A Texas judge on March 11 temporarily ordered the state to halt investigations into families of children receiving gender-affirming care, marking a key setback for Governor Greg Abbott.
Abbott had directed the Department of Family and Protective Services on February 22 to investigate “any reported instances” of children receiving gender-affirming care after Attorney General Ken Paxton offered a legal opinion describing gender-affirming care as “child abuse.” The directive already suffered an early defeat earlier in the month when the ACLU, ACLU of Texas, and Lambda Legal filed a lawsuit on behalf of a 16-year-old girl whose family was under investigation.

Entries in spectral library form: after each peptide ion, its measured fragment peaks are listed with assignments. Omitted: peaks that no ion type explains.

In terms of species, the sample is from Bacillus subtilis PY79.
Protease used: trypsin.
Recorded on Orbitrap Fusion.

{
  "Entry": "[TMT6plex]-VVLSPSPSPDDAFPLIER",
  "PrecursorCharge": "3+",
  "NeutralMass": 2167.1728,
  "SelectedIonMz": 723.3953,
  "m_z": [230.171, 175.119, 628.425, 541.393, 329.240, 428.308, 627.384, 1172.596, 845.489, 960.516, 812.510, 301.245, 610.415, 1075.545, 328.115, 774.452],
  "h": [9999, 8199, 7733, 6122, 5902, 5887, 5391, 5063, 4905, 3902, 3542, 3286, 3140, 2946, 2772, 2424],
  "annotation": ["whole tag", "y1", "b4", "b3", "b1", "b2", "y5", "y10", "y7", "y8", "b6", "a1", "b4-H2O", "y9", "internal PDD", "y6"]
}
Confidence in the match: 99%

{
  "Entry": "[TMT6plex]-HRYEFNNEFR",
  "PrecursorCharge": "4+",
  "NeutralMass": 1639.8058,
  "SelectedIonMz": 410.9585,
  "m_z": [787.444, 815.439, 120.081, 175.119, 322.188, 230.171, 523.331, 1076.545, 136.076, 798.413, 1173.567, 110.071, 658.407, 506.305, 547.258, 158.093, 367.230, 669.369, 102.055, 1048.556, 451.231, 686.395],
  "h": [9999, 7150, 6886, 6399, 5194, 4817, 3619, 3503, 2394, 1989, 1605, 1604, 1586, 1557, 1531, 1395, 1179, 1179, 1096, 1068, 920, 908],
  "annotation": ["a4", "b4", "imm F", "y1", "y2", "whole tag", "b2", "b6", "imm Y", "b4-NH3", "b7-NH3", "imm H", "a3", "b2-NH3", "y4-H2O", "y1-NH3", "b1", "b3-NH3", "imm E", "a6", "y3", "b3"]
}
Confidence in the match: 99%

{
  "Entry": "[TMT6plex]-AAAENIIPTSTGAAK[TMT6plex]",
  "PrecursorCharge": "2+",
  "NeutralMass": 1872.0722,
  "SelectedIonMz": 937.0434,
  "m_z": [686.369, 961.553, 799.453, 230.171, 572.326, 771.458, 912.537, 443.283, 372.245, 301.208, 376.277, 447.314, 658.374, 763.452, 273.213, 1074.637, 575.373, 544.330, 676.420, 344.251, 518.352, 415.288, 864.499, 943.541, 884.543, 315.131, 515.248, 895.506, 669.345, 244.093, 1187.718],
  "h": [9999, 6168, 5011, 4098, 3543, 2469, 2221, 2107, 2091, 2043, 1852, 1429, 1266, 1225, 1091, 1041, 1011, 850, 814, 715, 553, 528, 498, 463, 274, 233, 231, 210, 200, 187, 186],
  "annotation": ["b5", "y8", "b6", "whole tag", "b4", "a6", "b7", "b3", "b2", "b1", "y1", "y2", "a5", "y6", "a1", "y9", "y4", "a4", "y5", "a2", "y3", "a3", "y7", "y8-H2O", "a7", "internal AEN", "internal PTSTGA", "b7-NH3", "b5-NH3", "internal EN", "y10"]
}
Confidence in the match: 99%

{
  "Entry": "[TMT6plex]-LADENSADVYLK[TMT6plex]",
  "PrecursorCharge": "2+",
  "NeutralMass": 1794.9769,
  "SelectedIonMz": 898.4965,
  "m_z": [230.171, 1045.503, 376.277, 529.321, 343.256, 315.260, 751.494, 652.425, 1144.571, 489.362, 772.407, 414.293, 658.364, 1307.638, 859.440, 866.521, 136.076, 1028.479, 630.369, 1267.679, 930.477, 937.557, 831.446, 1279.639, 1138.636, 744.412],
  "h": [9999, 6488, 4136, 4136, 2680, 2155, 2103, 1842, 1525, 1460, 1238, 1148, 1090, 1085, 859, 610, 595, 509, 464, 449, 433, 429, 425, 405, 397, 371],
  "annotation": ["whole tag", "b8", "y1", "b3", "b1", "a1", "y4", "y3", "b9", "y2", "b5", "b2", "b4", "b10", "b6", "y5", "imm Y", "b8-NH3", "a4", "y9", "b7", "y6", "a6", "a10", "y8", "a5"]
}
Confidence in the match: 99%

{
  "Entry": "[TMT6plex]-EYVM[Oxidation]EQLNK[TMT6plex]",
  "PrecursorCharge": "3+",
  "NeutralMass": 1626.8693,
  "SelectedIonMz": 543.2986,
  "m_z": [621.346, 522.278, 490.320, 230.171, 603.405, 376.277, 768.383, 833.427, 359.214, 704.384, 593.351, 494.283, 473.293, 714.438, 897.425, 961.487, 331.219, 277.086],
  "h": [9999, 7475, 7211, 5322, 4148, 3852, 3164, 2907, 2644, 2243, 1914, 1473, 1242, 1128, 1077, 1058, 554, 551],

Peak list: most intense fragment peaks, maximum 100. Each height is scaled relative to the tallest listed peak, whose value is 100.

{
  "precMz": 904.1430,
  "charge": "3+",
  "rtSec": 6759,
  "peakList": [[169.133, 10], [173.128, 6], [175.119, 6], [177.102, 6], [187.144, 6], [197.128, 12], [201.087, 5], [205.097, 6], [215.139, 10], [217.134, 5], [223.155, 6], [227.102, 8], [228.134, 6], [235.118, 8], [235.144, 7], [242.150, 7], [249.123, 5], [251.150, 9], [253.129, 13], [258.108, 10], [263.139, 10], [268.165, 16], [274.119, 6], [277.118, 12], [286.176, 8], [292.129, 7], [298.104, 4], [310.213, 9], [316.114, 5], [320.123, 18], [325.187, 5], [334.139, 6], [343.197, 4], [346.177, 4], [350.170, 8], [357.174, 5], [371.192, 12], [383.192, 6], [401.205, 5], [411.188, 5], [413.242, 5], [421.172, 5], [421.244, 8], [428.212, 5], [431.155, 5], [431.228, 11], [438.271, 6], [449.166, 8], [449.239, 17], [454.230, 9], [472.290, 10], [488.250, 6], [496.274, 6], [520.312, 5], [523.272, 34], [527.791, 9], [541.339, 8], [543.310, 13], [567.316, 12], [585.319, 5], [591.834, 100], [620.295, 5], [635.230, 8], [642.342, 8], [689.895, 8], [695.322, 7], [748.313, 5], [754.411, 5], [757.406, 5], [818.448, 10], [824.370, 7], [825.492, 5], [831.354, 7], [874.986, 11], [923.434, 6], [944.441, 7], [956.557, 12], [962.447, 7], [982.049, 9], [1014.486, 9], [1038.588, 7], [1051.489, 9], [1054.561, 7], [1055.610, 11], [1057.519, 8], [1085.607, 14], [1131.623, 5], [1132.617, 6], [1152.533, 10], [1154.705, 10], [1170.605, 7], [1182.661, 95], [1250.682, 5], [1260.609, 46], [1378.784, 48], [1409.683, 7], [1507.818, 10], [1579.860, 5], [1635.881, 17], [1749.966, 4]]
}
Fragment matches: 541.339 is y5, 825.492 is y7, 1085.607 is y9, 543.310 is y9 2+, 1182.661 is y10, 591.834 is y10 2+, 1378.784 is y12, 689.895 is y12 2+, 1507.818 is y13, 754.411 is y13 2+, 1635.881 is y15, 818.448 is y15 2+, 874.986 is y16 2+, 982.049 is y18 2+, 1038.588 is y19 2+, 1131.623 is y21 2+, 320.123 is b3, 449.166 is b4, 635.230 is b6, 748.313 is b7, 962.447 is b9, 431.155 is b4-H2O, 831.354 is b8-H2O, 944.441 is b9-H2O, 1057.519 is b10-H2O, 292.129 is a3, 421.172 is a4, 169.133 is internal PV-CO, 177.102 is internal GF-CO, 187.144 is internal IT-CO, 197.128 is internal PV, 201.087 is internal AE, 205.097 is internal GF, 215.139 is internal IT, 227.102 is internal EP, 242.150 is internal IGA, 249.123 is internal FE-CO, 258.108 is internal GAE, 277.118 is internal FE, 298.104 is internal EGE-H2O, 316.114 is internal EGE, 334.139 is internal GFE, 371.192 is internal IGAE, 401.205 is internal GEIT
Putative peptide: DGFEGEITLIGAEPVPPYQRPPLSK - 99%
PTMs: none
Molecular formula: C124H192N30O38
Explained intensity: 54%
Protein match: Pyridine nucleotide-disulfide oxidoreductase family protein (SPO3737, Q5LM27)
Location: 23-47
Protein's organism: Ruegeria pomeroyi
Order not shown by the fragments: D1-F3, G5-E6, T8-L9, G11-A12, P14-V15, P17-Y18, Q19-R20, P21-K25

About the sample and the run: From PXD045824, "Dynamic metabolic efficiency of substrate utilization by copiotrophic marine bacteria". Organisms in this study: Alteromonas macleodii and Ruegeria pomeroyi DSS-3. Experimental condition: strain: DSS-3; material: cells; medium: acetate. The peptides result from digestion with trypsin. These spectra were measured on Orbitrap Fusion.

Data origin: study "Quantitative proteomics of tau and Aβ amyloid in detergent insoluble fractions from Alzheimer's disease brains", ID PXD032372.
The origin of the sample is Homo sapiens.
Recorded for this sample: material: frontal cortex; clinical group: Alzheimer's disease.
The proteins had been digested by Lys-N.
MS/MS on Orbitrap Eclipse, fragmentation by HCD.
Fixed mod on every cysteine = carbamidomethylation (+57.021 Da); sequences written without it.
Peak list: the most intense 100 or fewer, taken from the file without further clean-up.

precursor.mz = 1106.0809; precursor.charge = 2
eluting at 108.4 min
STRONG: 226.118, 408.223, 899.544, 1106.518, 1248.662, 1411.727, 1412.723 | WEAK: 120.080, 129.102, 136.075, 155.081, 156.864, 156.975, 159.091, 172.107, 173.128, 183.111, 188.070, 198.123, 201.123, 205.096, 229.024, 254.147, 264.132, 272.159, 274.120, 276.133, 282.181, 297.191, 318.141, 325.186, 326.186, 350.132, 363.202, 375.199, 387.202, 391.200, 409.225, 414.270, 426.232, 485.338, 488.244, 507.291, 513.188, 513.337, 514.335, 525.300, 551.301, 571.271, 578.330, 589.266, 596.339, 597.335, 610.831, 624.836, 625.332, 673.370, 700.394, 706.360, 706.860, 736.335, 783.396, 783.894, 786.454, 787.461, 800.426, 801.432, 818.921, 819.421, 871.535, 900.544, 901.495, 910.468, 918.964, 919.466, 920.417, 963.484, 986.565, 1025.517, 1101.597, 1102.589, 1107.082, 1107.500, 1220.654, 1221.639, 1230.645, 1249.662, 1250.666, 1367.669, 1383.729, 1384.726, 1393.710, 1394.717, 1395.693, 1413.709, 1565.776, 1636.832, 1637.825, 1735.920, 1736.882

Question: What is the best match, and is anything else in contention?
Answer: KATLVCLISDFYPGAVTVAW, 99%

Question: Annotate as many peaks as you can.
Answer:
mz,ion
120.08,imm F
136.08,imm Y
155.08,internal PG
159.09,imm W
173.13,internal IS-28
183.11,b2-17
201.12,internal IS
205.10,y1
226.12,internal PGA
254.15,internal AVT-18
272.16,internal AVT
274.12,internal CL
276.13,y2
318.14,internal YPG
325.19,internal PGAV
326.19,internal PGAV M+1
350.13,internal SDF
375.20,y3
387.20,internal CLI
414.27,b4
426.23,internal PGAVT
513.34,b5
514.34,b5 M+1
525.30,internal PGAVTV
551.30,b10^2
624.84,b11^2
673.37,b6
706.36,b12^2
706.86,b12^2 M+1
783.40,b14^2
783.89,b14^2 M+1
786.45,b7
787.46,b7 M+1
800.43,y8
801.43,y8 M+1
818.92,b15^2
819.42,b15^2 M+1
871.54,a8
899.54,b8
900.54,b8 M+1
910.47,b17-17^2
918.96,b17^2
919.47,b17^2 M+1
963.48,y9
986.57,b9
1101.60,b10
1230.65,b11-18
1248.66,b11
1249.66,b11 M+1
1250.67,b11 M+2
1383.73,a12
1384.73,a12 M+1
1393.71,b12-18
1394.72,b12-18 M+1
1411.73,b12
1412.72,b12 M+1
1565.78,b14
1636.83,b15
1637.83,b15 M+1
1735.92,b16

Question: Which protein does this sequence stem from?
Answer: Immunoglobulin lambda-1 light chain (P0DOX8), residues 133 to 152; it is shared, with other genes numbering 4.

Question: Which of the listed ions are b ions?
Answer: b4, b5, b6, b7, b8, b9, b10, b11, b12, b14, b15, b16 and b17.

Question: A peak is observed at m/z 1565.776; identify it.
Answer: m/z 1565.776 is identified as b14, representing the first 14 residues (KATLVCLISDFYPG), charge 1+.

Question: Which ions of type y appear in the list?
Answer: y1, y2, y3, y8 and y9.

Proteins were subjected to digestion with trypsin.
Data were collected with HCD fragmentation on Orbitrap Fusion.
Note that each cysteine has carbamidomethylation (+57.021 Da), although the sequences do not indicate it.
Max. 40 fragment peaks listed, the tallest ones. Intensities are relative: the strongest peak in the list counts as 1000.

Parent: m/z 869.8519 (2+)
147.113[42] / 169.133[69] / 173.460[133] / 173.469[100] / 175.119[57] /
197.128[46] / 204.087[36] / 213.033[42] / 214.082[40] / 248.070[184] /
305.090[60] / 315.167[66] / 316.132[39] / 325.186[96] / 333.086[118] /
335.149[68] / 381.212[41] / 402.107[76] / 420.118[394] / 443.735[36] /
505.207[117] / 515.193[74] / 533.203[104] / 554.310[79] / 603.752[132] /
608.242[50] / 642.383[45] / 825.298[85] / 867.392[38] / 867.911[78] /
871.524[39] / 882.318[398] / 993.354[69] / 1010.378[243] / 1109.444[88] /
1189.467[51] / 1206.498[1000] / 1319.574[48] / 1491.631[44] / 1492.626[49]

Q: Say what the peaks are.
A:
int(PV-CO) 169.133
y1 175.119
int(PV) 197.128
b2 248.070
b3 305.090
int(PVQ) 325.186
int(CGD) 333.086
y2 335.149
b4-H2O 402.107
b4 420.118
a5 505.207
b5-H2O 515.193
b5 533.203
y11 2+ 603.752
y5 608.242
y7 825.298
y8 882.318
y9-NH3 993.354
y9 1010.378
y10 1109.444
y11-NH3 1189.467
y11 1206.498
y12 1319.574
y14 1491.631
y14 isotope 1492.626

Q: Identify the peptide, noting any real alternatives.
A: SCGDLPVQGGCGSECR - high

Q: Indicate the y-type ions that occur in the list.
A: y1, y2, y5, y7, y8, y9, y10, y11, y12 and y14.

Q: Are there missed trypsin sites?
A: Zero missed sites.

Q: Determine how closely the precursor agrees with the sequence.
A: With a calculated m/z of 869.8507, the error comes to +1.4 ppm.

That suit prompted a narrow ruling in which the judge halted the investigation into that one family.
However, State District Judge Amy Clark Meachum issued a broader ruling following a court hearing. The latest ruling will stop all investigations until the case is heard in July.
Meachum acknowledged that there is a “substantial likelihood” that the ACLU and Lambda Legal attorneys will be successful in the case and further said the governor acted “beyond the scope of his authority.”
In their lawsuit, the ACLU and Lambda Legal argued that the directive violated the constitution as well as the constitutional rights of their clients. Those groups are also representing Megan Mooney, a licensed psychologist who said she cannot work around the directive without violating ethics.
Chase Strangio, who serves as the deputy director for trans justice with the ACLU LGBTQ & HIV Project, briefly commented on Twitter immediately after the temporary injunction was issued.
“We worked so, so, so, so hard,” Strango wrote. “So many people. In so many ways. And it will be appealed and we will keep fighting.”